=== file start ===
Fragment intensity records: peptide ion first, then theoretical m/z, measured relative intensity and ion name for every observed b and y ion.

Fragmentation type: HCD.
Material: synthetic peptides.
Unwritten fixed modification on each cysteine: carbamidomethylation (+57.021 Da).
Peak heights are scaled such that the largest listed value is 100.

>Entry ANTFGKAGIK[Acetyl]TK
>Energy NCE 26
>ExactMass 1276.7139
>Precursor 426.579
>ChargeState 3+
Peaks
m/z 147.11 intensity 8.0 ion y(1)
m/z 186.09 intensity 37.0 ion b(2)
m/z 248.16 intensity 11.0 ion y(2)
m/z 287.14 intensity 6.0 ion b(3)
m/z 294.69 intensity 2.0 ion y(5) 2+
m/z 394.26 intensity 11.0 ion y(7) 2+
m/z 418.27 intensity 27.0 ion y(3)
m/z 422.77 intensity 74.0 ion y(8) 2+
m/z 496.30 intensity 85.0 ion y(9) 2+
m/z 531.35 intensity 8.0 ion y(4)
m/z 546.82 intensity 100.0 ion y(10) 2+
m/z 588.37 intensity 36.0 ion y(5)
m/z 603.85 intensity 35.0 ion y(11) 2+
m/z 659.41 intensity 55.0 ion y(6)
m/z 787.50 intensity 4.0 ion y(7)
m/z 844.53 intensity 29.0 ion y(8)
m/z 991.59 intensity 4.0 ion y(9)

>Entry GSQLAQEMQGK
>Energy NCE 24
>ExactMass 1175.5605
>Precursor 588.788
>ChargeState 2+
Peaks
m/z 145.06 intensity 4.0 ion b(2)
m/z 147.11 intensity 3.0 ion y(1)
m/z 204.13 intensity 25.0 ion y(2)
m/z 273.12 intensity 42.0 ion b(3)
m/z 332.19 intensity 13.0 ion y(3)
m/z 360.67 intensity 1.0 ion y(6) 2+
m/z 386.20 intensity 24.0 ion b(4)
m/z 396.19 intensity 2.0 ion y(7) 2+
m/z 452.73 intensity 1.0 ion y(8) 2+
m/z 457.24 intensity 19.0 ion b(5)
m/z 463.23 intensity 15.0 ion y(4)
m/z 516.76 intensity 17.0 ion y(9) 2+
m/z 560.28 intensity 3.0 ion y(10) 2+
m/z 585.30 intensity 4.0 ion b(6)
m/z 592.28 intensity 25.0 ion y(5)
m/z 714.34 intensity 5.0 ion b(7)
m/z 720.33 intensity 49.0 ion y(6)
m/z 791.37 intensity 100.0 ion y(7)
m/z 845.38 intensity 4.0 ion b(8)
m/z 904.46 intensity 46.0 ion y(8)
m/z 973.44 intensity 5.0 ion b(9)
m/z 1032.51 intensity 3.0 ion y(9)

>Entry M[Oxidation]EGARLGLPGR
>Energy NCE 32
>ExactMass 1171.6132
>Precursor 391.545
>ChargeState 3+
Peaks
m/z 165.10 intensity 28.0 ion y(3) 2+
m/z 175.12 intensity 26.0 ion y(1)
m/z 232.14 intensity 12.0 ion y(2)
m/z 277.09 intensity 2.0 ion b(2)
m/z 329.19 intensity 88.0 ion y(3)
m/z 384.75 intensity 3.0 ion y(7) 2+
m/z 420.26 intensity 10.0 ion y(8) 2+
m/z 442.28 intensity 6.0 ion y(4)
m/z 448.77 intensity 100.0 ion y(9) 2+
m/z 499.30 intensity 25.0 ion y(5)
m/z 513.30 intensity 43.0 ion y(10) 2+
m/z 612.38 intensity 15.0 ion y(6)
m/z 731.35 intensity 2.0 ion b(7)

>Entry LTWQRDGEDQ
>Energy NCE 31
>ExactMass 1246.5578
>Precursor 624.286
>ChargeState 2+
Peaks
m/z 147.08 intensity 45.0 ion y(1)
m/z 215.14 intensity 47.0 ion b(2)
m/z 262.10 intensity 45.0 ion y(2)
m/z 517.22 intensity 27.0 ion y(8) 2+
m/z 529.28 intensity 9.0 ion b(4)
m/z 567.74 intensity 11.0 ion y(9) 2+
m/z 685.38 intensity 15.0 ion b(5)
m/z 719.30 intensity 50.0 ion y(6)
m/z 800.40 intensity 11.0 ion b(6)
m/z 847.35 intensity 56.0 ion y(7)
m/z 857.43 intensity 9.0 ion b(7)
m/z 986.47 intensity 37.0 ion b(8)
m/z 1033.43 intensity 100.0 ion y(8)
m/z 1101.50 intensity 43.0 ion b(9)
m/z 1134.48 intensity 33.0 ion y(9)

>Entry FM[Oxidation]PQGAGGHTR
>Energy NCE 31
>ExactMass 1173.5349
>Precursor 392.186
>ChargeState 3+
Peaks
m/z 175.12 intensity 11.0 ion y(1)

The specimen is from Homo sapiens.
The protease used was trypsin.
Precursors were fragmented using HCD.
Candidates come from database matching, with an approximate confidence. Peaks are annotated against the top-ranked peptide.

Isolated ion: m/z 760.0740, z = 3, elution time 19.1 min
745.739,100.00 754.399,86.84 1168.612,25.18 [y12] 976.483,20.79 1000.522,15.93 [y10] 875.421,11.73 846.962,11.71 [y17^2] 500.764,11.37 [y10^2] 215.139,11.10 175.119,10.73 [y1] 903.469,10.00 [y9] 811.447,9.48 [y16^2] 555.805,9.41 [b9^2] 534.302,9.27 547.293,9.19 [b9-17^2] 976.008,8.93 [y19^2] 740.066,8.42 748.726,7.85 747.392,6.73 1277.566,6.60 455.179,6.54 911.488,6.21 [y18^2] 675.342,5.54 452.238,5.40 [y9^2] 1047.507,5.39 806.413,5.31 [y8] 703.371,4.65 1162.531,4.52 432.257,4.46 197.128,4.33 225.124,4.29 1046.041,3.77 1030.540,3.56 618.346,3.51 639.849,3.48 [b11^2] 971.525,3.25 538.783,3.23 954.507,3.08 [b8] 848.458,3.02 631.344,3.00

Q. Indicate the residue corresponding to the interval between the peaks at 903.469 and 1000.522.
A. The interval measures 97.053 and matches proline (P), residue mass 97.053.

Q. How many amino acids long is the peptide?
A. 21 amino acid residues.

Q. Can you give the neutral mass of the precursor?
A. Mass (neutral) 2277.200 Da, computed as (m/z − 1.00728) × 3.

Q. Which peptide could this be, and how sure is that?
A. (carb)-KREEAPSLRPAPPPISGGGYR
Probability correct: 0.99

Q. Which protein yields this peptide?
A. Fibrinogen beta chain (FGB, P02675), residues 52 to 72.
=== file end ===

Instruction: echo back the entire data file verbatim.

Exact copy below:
Fragment intensity records: peptide ion first, then theoretical m/z, measured relative intensity and ion name for every observed b and y ion.

Fragmentation type: HCD.
Material: synthetic peptides.
Unwritten fixed modification on each cysteine: carbamidomethylation (+57.021 Da).
Peak heights are scaled such that the largest listed value is 100.

>Entry ANTFGKAGIK[Acetyl]TK
>Energy NCE 26
>ExactMass 1276.7139
>Precursor 426.579
>ChargeState 3+
Peaks
m/z 147.11 intensity 8.0 ion y(1)
m/z 186.09 intensity 37.0 ion b(2)
m/z 248.16 intensity 11.0 ion y(2)
m/z 287.14 intensity 6.0 ion b(3)
m/z 294.69 intensity 2.0 ion y(5) 2+
m/z 394.26 intensity 11.0 ion y(7) 2+
m/z 418.27 intensity 27.0 ion y(3)
m/z 422.77 intensity 74.0 ion y(8) 2+
m/z 496.30 intensity 85.0 ion y(9) 2+
m/z 531.35 intensity 8.0 ion y(4)
m/z 546.82 intensity 100.0 ion y(10) 2+
m/z 588.37 intensity 36.0 ion y(5)
m/z 603.85 intensity 35.0 ion y(11) 2+
m/z 659.41 intensity 55.0 ion y(6)
m/z 787.50 intensity 4.0 ion y(7)
m/z 844.53 intensity 29.0 ion y(8)
m/z 991.59 intensity 4.0 ion y(9)

>Entry GSQLAQEMQGK
>Energy NCE 24
>ExactMass 1175.5605
>Precursor 588.788
>ChargeState 2+
Peaks
m/z 145.06 intensity 4.0 ion b(2)
m/z 147.11 intensity 3.0 ion y(1)
m/z 204.13 intensity 25.0 ion y(2)
m/z 273.12 intensity 42.0 ion b(3)
m/z 332.19 intensity 13.0 ion y(3)
m/z 360.67 intensity 1.0 ion y(6) 2+
m/z 386.20 intensity 24.0 ion b(4)
m/z 396.19 intensity 2.0 ion y(7) 2+
m/z 452.73 intensity 1.0 ion y(8) 2+
m/z 457.24 intensity 19.0 ion b(5)
m/z 463.23 intensity 15.0 ion y(4)
m/z 516.76 intensity 17.0 ion y(9) 2+
m/z 560.28 intensity 3.0 ion y(10) 2+
m/z 585.30 intensity 4.0 ion b(6)
m/z 592.28 intensity 25.0 ion y(5)
m/z 714.34 intensity 5.0 ion b(7)
m/z 720.33 intensity 49.0 ion y(6)
m/z 791.37 intensity 100.0 ion y(7)
m/z 845.38 intensity 4.0 ion b(8)
m/z 904.46 intensity 46.0 ion y(8)
m/z 973.44 intensity 5.0 ion b(9)
m/z 1032.51 intensity 3.0 ion y(9)

>Entry M[Oxidation]EGARLGLPGR
>Energy NCE 32
>ExactMass 1171.6132
>Precursor 391.545
>ChargeState 3+
Peaks
m/z 165.10 intensity 28.0 ion y(3) 2+
m/z 175.12 intensity 26.0 ion y(1)
m/z 232.14 intensity 12.0 ion y(2)
m/z 277.09 intensity 2.0 ion b(2)
m/z 329.19 intensity 88.0 ion y(3)
m/z 384.75 intensity 3.0 ion y(7) 2+
m/z 420.26 intensity 10.0 ion y(8) 2+
m/z 442.28 intensity 6.0 ion y(4)
m/z 448.77 intensity 100.0 ion y(9) 2+
m/z 499.30 intensity 25.0 ion y(5)
m/z 513.30 intensity 43.0 ion y(10) 2+
m/z 612.38 intensity 15.0 ion y(6)
m/z 731.35 intensity 2.0 ion b(7)

>Entry LTWQRDGEDQ
>Energy NCE 31
>ExactMass 1246.5578
>Precursor 624.286
>ChargeState 2+
Peaks
m/z 147.08 intensity 45.0 ion y(1)
m/z 215.14 intensity 47.0 ion b(2)
m/z 262.10 intensity 45.0 ion y(2)
m/z 517.22 intensity 27.0 ion y(8) 2+
m/z 529.28 intensity 9.0 ion b(4)
m/z 567.74 intensity 11.0 ion y(9) 2+
m/z 685.38 intensity 15.0 ion b(5)
m/z 719.30 intensity 50.0 ion y(6)
m/z 800.40 intensity 11.0 ion b(6)
m/z 847.35 intensity 56.0 ion y(7)
m/z 857.43 intensity 9.0 ion b(7)
m/z 986.47 intensity 37.0 ion b(8)
m/z 1033.43 intensity 100.0 ion y(8)
m/z 1101.50 intensity 43.0 ion b(9)
m/z 1134.48 intensity 33.0 ion y(9)

>Entry FM[Oxidation]PQGAGGHTR
>Energy NCE 31
>ExactMass 1173.5349
>Precursor 392.186
>ChargeState 3+
Peaks
m/z 175.12 intensity 11.0 ion y(1)

The specimen is from Homo sapiens.
The protease used was trypsin.
Precursors were fragmented using HCD.
Candidates come from database matching, with an approximate confidence. Peaks are annotated against the top-ranked peptide.

Isolated ion: m/z 760.0740, z = 3, elution time 19.1 min
745.739,100.00 754.399,86.84 1168.612,25.18 [y12] 976.483,20.79 1000.522,15.93 [y10] 875.421,11.73 846.962,11.71 [y17^2] 500.764,11.37 [y10^2] 215.139,11.10 175.119,10.73 [y1] 903.469,10.00 [y9] 811.447,9.48 [y16^2] 555.805,9.41 [b9^2] 534.302,9.27 547.293,9.19 [b9-17^2] 976.008,8.93 [y19^2] 740.066,8.42 748.726,7.85 747.392,6.73 1277.566,6.60 455.179,6.54 911.488,6.21 [y18^2] 675.342,5.54 452.238,5.40 [y9^2] 1047.507,5.39 806.413,5.31 [y8] 703.371,4.65 1162.531,4.52 432.257,4.46 197.128,4.33 225.124,4.29 1046.041,3.77 1030.540,3.56 618.346,3.51 639.849,3.48 [b11^2] 971.525,3.25 538.783,3.23 954.507,3.08 [b8] 848.458,3.02 631.344,3.00

Q. Indicate the residue corresponding to the interval between the peaks at 903.469 and 1000.522.
A. The interval measures 97.053 and matches proline (P), residue mass 97.053.

Q. How many amino acids long is the peptide?
A. 21 amino acid residues.

Q. Can you give the neutral mass of the precursor?
A. Mass (neutral) 2277.200 Da, computed as (m/z − 1.00728) × 3.

Q. Which peptide could this be, and how sure is that?
A. (carb)-KREEAPSLRPAPPPISGGGYR
Probability correct: 0.99

Q. Which protein yields this peptide?
A. Fibrinogen beta chain (FGB, P02675), residues 52 to 72.